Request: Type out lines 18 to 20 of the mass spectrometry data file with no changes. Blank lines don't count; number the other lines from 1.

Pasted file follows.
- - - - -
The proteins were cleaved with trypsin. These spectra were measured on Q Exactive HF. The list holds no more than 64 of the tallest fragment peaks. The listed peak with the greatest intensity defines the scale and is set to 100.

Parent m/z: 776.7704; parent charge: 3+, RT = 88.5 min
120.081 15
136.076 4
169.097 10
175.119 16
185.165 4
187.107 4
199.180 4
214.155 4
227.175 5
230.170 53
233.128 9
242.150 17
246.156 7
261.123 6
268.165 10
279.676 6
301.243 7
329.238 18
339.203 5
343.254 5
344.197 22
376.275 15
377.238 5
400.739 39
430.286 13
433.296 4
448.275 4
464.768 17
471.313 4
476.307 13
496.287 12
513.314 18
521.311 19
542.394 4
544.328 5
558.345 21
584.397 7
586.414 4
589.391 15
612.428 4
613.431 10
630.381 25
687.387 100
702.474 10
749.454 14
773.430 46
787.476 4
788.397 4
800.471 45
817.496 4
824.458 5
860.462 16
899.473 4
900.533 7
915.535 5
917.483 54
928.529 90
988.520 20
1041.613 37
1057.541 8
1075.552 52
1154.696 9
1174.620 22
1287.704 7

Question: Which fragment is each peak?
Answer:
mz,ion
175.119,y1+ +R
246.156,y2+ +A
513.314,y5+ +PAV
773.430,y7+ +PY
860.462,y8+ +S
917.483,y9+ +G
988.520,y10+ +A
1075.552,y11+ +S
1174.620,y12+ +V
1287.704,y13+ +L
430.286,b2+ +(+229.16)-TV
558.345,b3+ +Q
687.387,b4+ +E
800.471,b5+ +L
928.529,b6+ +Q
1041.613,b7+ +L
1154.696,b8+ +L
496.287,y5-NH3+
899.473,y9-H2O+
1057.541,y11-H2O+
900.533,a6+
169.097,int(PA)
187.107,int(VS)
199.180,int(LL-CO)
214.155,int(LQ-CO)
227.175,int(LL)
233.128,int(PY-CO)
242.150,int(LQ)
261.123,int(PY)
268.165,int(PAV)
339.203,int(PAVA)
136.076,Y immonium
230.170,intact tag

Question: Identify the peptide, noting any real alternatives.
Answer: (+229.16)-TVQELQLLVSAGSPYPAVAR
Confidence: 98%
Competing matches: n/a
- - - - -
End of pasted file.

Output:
279.676 6
301.243 7
329.238 18